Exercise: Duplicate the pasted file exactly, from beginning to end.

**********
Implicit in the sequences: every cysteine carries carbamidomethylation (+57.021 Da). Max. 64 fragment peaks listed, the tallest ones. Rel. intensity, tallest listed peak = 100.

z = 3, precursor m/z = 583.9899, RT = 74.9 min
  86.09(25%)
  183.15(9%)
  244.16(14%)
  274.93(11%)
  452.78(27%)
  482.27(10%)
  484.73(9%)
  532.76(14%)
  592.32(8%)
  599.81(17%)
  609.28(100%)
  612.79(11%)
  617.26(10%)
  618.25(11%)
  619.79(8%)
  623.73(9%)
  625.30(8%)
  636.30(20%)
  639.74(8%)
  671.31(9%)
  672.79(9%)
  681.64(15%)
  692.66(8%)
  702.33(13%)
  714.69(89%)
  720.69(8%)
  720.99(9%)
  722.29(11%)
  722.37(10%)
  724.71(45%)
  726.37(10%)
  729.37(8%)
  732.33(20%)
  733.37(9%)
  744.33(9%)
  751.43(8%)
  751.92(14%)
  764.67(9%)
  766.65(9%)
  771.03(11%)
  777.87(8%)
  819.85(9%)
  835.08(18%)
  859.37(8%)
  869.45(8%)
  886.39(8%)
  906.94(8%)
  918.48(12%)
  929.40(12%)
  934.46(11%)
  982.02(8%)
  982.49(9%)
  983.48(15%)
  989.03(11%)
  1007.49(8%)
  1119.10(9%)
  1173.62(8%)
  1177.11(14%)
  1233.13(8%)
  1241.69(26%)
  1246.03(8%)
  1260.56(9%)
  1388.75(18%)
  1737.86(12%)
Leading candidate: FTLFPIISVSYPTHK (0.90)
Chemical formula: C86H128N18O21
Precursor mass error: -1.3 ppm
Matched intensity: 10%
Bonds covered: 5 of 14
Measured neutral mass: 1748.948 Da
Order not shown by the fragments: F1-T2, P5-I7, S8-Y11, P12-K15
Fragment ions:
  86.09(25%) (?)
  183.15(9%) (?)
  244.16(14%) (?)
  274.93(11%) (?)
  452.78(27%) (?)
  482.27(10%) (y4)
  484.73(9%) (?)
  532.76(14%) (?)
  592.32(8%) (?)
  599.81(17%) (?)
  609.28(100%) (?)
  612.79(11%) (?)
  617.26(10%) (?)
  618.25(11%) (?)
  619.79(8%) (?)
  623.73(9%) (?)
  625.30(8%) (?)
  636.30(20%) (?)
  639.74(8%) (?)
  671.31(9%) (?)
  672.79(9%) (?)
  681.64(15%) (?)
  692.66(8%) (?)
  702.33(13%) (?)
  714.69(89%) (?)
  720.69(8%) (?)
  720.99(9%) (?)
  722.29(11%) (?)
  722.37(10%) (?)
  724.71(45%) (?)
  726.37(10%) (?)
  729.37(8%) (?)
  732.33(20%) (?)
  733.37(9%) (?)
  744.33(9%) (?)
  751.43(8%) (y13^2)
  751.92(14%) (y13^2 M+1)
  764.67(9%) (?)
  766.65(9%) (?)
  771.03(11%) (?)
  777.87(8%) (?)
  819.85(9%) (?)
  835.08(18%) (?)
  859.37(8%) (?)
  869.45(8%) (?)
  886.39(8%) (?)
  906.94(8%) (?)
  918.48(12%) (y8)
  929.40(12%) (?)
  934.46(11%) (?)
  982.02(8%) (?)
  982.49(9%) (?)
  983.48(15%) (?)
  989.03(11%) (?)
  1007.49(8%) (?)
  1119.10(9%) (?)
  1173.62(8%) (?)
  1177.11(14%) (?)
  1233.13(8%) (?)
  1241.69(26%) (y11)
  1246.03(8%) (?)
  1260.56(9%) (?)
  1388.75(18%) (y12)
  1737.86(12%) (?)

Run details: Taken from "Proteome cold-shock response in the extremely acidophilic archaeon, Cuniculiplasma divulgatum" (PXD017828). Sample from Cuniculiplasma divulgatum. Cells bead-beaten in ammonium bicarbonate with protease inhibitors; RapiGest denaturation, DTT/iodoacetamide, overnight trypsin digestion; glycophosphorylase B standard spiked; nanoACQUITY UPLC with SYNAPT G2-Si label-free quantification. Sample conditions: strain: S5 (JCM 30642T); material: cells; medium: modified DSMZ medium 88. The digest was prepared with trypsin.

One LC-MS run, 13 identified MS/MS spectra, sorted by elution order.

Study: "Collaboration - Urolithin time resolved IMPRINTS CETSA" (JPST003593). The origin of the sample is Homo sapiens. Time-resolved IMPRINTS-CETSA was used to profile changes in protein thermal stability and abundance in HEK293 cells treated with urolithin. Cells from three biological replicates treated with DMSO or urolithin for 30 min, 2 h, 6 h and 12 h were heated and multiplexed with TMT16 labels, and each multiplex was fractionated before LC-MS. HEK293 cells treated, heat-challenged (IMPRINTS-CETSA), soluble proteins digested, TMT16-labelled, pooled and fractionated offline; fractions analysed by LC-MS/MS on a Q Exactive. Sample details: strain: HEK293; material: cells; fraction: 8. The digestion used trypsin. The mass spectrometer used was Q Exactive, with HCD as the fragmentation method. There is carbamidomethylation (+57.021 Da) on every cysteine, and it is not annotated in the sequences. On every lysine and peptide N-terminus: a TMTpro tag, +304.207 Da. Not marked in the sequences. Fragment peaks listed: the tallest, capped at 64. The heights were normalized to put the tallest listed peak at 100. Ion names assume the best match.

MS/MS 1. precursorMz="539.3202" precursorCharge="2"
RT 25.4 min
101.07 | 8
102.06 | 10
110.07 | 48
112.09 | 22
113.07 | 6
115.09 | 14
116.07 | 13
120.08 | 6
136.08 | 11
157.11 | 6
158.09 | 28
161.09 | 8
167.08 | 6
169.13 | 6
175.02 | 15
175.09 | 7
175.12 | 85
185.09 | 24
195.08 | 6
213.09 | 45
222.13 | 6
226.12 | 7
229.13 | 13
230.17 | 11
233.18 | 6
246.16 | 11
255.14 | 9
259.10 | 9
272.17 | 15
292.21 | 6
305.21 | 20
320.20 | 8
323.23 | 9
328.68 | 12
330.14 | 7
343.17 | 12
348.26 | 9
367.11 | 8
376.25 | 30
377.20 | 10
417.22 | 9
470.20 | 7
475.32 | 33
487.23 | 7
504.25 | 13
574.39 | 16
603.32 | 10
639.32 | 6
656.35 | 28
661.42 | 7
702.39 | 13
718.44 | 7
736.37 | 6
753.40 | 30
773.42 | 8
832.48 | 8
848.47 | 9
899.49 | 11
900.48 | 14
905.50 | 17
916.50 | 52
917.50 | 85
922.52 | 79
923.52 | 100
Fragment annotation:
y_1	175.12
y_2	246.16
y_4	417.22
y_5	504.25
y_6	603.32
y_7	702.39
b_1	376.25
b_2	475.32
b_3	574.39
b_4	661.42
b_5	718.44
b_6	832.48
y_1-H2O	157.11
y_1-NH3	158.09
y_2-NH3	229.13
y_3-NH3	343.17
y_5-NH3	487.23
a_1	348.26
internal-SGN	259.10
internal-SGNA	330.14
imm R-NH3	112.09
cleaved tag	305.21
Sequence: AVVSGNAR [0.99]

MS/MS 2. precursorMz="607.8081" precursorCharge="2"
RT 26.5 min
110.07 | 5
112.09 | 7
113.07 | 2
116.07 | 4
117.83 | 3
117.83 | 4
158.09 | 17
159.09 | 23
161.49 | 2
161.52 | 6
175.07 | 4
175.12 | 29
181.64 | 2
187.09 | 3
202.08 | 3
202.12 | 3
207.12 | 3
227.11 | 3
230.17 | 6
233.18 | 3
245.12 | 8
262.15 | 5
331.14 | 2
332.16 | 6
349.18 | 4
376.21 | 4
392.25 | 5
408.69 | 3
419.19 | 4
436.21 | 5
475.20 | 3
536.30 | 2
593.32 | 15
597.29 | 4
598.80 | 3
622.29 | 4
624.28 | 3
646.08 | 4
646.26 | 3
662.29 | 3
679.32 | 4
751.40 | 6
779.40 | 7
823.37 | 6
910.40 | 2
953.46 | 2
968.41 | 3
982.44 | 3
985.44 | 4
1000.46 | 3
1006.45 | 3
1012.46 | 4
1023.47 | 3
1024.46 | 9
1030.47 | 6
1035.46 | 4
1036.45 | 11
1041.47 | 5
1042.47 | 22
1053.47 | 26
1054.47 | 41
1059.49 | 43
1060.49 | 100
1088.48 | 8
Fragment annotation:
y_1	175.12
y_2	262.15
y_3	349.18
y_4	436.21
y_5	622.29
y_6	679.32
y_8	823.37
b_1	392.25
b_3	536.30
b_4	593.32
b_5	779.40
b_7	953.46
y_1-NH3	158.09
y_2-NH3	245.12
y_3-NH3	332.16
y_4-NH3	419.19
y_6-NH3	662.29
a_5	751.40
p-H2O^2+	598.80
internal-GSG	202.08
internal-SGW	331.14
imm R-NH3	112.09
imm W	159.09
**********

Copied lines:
Implicit in the sequences: every cysteine carries carbamidomethylation (+57.021 Da). Max. 64 fragment peaks listed, the tallest ones. Rel. intensity, tallest listed peak = 100.

z = 3, precursor m/z = 583.9899, RT = 74.9 min
  86.09(25%)
  183.15(9%)
  244.16(14%)
  274.93(11%)
  452.78(27%)
  482.27(10%)
  484.73(9%)
  532.76(14%)
  592.32(8%)
  599.81(17%)
  609.28(100%)
  612.79(11%)
  617.26(10%)
  618.25(11%)
  619.79(8%)
  623.73(9%)
  625.30(8%)
  636.30(20%)
  639.74(8%)
  671.31(9%)
  672.79(9%)
  681.64(15%)
  692.66(8%)
  702.33(13%)
  714.69(89%)
  720.69(8%)
  720.99(9%)
  722.29(11%)
  722.37(10%)
  724.71(45%)
  726.37(10%)
  729.37(8%)
  732.33(20%)
  733.37(9%)
  744.33(9%)
  751.43(8%)
  751.92(14%)
  764.67(9%)
  766.65(9%)
  771.03(11%)
  777.87(8%)
  819.85(9%)
  835.08(18%)
  859.37(8%)
  869.45(8%)
  886.39(8%)
  906.94(8%)
  918.48(12%)
  929.40(12%)
  934.46(11%)
  982.02(8%)
  982.49(9%)
  983.48(15%)
  989.03(11%)
  1007.49(8%)
  1119.10(9%)
  1173.62(8%)
  1177.11(14%)
  1233.13(8%)
  1241.69(26%)
  1246.03(8%)
  1260.56(9%)
  1388.75(18%)
  1737.86(12%)
Leading candidate: FTLFPIISVSYPTHK (0.90)
Chemical formula: C86H128N18O21
Precursor mass error: -1.3 ppm
Matched intensity: 10%
Bonds covered: 5 of 14
Measured neutral mass: 1748.948 Da
Order not shown by the fragments: F1-T2, P5-I7, S8-Y11, P12-K15
Fragment ions:
  86.09(25%) (?)
  183.15(9%) (?)
  244.16(14%) (?)
  274.93(11%) (?)
  452.78(27%) (?)
  482.27(10%) (y4)
  484.73(9%) (?)
  532.76(14%) (?)
  592.32(8%) (?)
  599.81(17%) (?)
  609.28(100%) (?)
  612.79(11%) (?)
  617.26(10%) (?)
  618.25(11%) (?)
  619.79(8%) (?)
  623.73(9%) (?)
  625.30(8%) (?)
  636.30(20%) (?)
  639.74(8%) (?)
  671.31(9%) (?)
  672.79(9%) (?)
  681.64(15%) (?)
  692.66(8%) (?)
  702.33(13%) (?)
  714.69(89%) (?)
  720.69(8%) (?)
  720.99(9%) (?)
  722.29(11%) (?)
  722.37(10%) (?)
  724.71(45%) (?)
  726.37(10%) (?)
  729.37(8%) (?)
  732.33(20%) (?)
  733.37(9%) (?)
  744.33(9%) (?)
  751.43(8%) (y13^2)
  751.92(14%) (y13^2 M+1)
  764.67(9%) (?)
  766.65(9%) (?)
  771.03(11%) (?)
  777.87(8%) (?)
  819.85(9%) (?)
  835.08(18%) (?)
  859.37(8%) (?)
  869.45(8%) (?)
  886.39(8%) (?)
  906.94(8%) (?)
  918.48(12%) (y8)
  929.40(12%) (?)
  934.46(11%) (?)
  982.02(8%) (?)
  982.49(9%) (?)
  983.48(15%) (?)
  989.03(11%) (?)
  1007.49(8%) (?)
  1119.10(9%) (?)
  1173.62(8%) (?)
  1177.11(14%) (?)
  1233.13(8%) (?)
  1241.69(26%) (y11)
  1246.03(8%) (?)
  1260.56(9%) (?)
  1388.75(18%) (y12)
  1737.86(12%) (?)

Run details: Taken from "Proteome cold-shock response in the extremely acidophilic archaeon, Cuniculiplasma divulgatum" (PXD017828). Sample from Cuniculiplasma divulgatum. Cells bead-beaten in ammonium bicarbonate with protease inhibitors; RapiGest denaturation, DTT/iodoacetamide, overnight trypsin digestion; glycophosphorylase B standard spiked; nanoACQUITY UPLC with SYNAPT G2-Si label-free quantification. Sample conditions: strain: S5 (JCM 30642T); material: cells; medium: modified DSMZ medium 88. The digest was prepared with trypsin.

One LC-MS run, 13 identified MS/MS spectra, sorted by elution order.

Study: "Collaboration - Urolithin time resolved IMPRINTS CETSA" (JPST003593). The origin of the sample is Homo sapiens. Time-resolved IMPRINTS-CETSA was used to profile changes in protein thermal stability and abundance in HEK293 cells treated with urolithin. Cells from three biological replicates treated with DMSO or urolithin for 30 min, 2 h, 6 h and 12 h were heated and multiplexed with TMT16 labels, and each multiplex was fractionated before LC-MS. HEK293 cells treated, heat-challenged (IMPRINTS-CETSA), soluble proteins digested, TMT16-labelled, pooled and fractionated offline; fractions analysed by LC-MS/MS on a Q Exactive. Sample details: strain: HEK293; material: cells; fraction: 8. The digestion used trypsin. The mass spectrometer used was Q Exactive, with HCD as the fragmentation method. There is carbamidomethylation (+57.021 Da) on every cysteine, and it is not annotated in the sequences. On every lysine and peptide N-terminus: a TMTpro tag, +304.207 Da. Not marked in the sequences. Fragment peaks listed: the tallest, capped at 64. The heights were normalized to put the tallest listed peak at 100. Ion names assume the best match.

MS/MS 1. precursorMz="539.3202" precursorCharge="2"
RT 25.4 min
101.07 | 8
102.06 | 10
110.07 | 48
112.09 | 22
113.07 | 6
115.09 | 14
116.07 | 13
120.08 | 6
136.08 | 11
157.11 | 6
158.09 | 28
161.09 | 8
167.08 | 6
169.13 | 6
175.02 | 15
175.09 | 7
175.12 | 85
185.09 | 24
195.08 | 6
213.09 | 45
222.13 | 6
226.12 | 7
229.13 | 13
230.17 | 11
233.18 | 6
246.16 | 11
255.14 | 9
259.10 | 9
272.17 | 15
292.21 | 6
305.21 | 20
320.20 | 8
323.23 | 9
328.68 | 12
330.14 | 7
343.17 | 12
348.26 | 9
367.11 | 8
376.25 | 30
377.20 | 10
417.22 | 9
470.20 | 7
475.32 | 33
487.23 | 7
504.25 | 13
574.39 | 16
603.32 | 10
639.32 | 6
656.35 | 28
661.42 | 7
702.39 | 13
718.44 | 7
736.37 | 6
753.40 | 30
773.42 | 8
832.48 | 8
848.47 | 9
899.49 | 11
900.48 | 14
905.50 | 17
916.50 | 52
917.50 | 85
922.52 | 79
923.52 | 100
Fragment annotation:
y_1	175.12
y_2	246.16
y_4	417.22
y_5	504.25
y_6	603.32
y_7	702.39
b_1	376.25
b_2	475.32
b_3	574.39
b_4	661.42
b_5	718.44
b_6	832.48
y_1-H2O	157.11
y_1-NH3	158.09
y_2-NH3	229.13
y_3-NH3	343.17
y_5-NH3	487.23
a_1	348.26
internal-SGN	259.10
internal-SGNA	330.14
imm R-NH3	112.09
cleaved tag	305.21
Sequence: AVVSGNAR [0.99]

MS/MS 2. precursorMz="607.8081" precursorCharge="2"
RT 26.5 min
110.07 | 5
112.09 | 7
113.07 | 2
116.07 | 4
117.83 | 3
117.83 | 4
158.09 | 17
159.09 | 23
161.49 | 2
161.52 | 6
175.07 | 4
175.12 | 29
181.64 | 2
187.09 | 3
202.08 | 3
202.12 | 3
207.12 | 3
227.11 | 3
230.17 | 6
233.18 | 3
245.12 | 8
262.15 | 5
331.14 | 2
332.16 | 6
349.18 | 4
376.21 | 4
392.25 | 5
408.69 | 3
419.19 | 4
436.21 | 5
475.20 | 3
536.30 | 2
593.32 | 15
597.29 | 4
598.80 | 3
622.29 | 4
624.28 | 3
646.08 | 4
646.26 | 3
662.29 | 3
679.32 | 4
751.40 | 6
779.40 | 7
823.37 | 6
910.40 | 2
953.46 | 2
968.41 | 3
982.44 | 3
985.44 | 4
1000.46 | 3
1006.45 | 3
1012.46 | 4
1023.47 | 3
1024.46 | 9
1030.47 | 6
1035.46 | 4
1036.45 | 11
1041.47 | 5
1042.47 | 22
1053.47 | 26
1054.47 | 41
1059.49 | 43
1060.49 | 100
1088.48 | 8
Fragment annotation:
y_1	175.12
y_2	262.15
y_3	349.18
y_4	436.21
y_5	622.29
y_6	679.32
y_8	823.37
b_1	392.25
b_3	536.30
b_4	593.32
b_5	779.40
b_7	953.46
y_1-NH3	158.09
y_2-NH3	245.12
y_3-NH3	332.16
y_4-NH3	419.19
y_6-NH3	662.29
a_5	751.40
p-H2O^2+	598.80
internal-GSG	202.08
internal-SGW	331.14
imm R-NH3	112.09
imm W	159.09